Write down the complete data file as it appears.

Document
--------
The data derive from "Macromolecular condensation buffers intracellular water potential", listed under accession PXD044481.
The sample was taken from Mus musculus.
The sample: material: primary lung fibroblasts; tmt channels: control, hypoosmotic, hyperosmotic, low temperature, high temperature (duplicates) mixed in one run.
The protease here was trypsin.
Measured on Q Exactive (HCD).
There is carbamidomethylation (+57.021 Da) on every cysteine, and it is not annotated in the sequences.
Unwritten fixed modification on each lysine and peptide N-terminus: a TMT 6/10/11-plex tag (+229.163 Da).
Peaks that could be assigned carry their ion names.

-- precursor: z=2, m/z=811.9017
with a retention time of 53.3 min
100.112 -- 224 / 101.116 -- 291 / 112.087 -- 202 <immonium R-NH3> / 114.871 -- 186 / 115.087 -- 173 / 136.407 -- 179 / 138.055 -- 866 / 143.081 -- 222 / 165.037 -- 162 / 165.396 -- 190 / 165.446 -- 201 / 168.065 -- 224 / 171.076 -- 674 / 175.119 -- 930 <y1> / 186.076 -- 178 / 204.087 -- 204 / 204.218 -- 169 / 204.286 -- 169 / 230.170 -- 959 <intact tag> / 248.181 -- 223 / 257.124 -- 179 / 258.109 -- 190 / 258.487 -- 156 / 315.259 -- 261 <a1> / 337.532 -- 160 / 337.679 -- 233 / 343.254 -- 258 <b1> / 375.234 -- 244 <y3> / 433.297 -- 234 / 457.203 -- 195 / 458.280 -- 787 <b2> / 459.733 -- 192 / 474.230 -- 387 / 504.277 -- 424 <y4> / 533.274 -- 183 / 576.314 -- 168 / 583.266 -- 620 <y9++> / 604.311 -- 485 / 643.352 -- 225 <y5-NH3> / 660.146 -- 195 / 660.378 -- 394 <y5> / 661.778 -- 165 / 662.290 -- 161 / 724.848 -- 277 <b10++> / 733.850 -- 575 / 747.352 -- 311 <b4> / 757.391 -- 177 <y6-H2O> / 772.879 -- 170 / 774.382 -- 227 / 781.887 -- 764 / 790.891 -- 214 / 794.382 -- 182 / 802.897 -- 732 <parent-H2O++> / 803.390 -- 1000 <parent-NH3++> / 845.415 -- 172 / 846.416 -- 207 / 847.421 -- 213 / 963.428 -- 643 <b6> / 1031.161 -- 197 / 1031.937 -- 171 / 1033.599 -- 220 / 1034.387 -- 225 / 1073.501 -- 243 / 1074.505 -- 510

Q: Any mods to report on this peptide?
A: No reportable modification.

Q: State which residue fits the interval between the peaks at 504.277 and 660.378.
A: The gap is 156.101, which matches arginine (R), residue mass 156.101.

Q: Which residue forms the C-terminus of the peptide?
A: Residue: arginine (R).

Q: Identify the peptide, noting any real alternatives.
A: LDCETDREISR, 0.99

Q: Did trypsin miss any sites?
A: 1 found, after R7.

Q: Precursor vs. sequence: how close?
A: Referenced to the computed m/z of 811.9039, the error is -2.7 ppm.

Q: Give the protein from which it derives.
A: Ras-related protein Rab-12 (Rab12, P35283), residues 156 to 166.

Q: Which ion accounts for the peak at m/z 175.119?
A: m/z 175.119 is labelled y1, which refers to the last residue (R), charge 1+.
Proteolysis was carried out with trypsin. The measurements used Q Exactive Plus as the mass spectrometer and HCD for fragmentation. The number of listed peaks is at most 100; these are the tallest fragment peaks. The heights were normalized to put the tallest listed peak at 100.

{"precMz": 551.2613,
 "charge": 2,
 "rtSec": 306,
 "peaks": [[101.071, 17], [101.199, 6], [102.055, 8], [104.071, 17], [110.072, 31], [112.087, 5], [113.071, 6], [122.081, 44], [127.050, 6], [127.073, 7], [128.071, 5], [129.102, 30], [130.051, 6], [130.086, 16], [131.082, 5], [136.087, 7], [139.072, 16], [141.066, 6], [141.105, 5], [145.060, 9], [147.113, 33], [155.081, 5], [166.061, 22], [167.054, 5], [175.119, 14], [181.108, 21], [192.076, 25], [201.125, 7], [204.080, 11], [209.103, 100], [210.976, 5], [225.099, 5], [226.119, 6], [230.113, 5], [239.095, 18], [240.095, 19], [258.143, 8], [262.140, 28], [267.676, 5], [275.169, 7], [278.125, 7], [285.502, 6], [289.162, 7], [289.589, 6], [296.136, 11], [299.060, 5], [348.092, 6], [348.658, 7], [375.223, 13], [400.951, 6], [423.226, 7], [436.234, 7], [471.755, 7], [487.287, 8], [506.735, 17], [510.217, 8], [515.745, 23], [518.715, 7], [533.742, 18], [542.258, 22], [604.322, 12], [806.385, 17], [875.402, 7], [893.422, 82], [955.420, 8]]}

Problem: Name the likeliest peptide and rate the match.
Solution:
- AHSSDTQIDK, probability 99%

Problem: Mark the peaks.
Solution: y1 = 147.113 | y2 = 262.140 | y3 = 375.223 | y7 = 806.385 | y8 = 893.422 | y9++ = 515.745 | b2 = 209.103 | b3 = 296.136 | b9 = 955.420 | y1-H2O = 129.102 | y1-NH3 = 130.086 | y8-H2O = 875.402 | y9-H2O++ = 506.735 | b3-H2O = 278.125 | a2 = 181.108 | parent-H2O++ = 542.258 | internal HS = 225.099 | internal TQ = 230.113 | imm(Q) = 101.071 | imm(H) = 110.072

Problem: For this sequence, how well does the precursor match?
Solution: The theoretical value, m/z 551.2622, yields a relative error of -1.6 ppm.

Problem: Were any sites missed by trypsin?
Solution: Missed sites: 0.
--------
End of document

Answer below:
The data derive from "Macromolecular condensation buffers intracellular water potential", listed under accession PXD044481.
The sample was taken from Mus musculus.
The sample: material: primary lung fibroblasts; tmt channels: control, hypoosmotic, hyperosmotic, low temperature, high temperature (duplicates) mixed in one run.
The protease here was trypsin.
Measured on Q Exactive (HCD).
There is carbamidomethylation (+57.021 Da) on every cysteine, and it is not annotated in the sequences.
Unwritten fixed modification on each lysine and peptide N-terminus: a TMT 6/10/11-plex tag (+229.163 Da).
Peaks that could be assigned carry their ion names.

-- precursor: z=2, m/z=811.9017
with a retention time of 53.3 min
100.112 -- 224 / 101.116 -- 291 / 112.087 -- 202 <immonium R-NH3> / 114.871 -- 186 / 115.087 -- 173 / 136.407 -- 179 / 138.055 -- 866 / 143.081 -- 222 / 165.037 -- 162 / 165.396 -- 190 / 165.446 -- 201 / 168.065 -- 224 / 171.076 -- 674 / 175.119 -- 930 <y1> / 186.076 -- 178 / 204.087 -- 204 / 204.218 -- 169 / 204.286 -- 169 / 230.170 -- 959 <intact tag> / 248.181 -- 223 / 257.124 -- 179 / 258.109 -- 190 / 258.487 -- 156 / 315.259 -- 261 <a1> / 337.532 -- 160 / 337.679 -- 233 / 343.254 -- 258 <b1> / 375.234 -- 244 <y3> / 433.297 -- 234 / 457.203 -- 195 / 458.280 -- 787 <b2> / 459.733 -- 192 / 474.230 -- 387 / 504.277 -- 424 <y4> / 533.274 -- 183 / 576.314 -- 168 / 583.266 -- 620 <y9++> / 604.311 -- 485 / 643.352 -- 225 <y5-NH3> / 660.146 -- 195 / 660.378 -- 394 <y5> / 661.778 -- 165 / 662.290 -- 161 / 724.848 -- 277 <b10++> / 733.850 -- 575 / 747.352 -- 311 <b4> / 757.391 -- 177 <y6-H2O> / 772.879 -- 170 / 774.382 -- 227 / 781.887 -- 764 / 790.891 -- 214 / 794.382 -- 182 / 802.897 -- 732 <parent-H2O++> / 803.390 -- 1000 <parent-NH3++> / 845.415 -- 172 / 846.416 -- 207 / 847.421 -- 213 / 963.428 -- 643 <b6> / 1031.161 -- 197 / 1031.937 -- 171 / 1033.599 -- 220 / 1034.387 -- 225 / 1073.501 -- 243 / 1074.505 -- 510

Q: Any mods to report on this peptide?
A: No reportable modification.

Q: State which residue fits the interval between the peaks at 504.277 and 660.378.
A: The gap is 156.101, which matches arginine (R), residue mass 156.101.

Q: Which residue forms the C-terminus of the peptide?
A: Residue: arginine (R).

Q: Identify the peptide, noting any real alternatives.
A: LDCETDREISR, 0.99

Q: Did trypsin miss any sites?
A: 1 found, after R7.

Q: Precursor vs. sequence: how close?
A: Referenced to the computed m/z of 811.9039, the error is -2.7 ppm.

Q: Give the protein from which it derives.
A: Ras-related protein Rab-12 (Rab12, P35283), residues 156 to 166.

Q: Which ion accounts for the peak at m/z 175.119?
A: m/z 175.119 is labelled y1, which refers to the last residue (R), charge 1+.
Proteolysis was carried out with trypsin. The measurements used Q Exactive Plus as the mass spectrometer and HCD for fragmentation. The number of listed peaks is at most 100; these are the tallest fragment peaks. The heights were normalized to put the tallest listed peak at 100.

{"precMz": 551.2613,
 "charge": 2,
 "rtSec": 306,
 "peaks": [[101.071, 17], [101.199, 6], [102.055, 8], [104.071, 17], [110.072, 31], [112.087, 5], [113.071, 6], [122.081, 44], [127.050, 6], [127.073, 7], [128.071, 5], [129.102, 30], [130.051, 6], [130.086, 16], [131.082, 5], [136.087, 7], [139.072, 16], [141.066, 6], [141.105, 5], [145.060, 9], [147.113, 33], [155.081, 5], [166.061, 22], [167.054, 5], [175.119, 14], [181.108, 21], [192.076, 25], [201.125, 7], [204.080, 11], [209.103, 100], [210.976, 5], [225.099, 5], [226.119, 6], [230.113, 5], [239.095, 18], [240.095, 19], [258.143, 8], [262.140, 28], [267.676, 5], [275.169, 7], [278.125, 7], [285.502, 6], [289.162, 7], [289.589, 6], [296.136, 11], [299.060, 5], [348.092, 6], [348.658, 7], [375.223, 13], [400.951, 6], [423.226, 7], [436.234, 7], [471.755, 7], [487.287, 8], [506.735, 17], [510.217, 8], [515.745, 23], [518.715, 7], [533.742, 18], [542.258, 22], [604.322, 12], [806.385, 17], [875.402, 7], [893.422, 82], [955.420, 8]]}

Problem: Name the likeliest peptide and rate the match.
Solution:
- AHSSDTQIDK, probability 99%

Problem: Mark the peaks.
Solution: y1 = 147.113 | y2 = 262.140 | y3 = 375.223 | y7 = 806.385 | y8 = 893.422 | y9++ = 515.745 | b2 = 209.103 | b3 = 296.136 | b9 = 955.420 | y1-H2O = 129.102 | y1-NH3 = 130.086 | y8-H2O = 875.402 | y9-H2O++ = 506.735 | b3-H2O = 278.125 | a2 = 181.108 | parent-H2O++ = 542.258 | internal HS = 225.099 | internal TQ = 230.113 | imm(Q) = 101.071 | imm(H) = 110.072

Problem: For this sequence, how well does the precursor match?
Solution: The theoretical value, m/z 551.2622, yields a relative error of -1.6 ppm.

Problem: Were any sites missed by trypsin?
Solution: Missed sites: 0.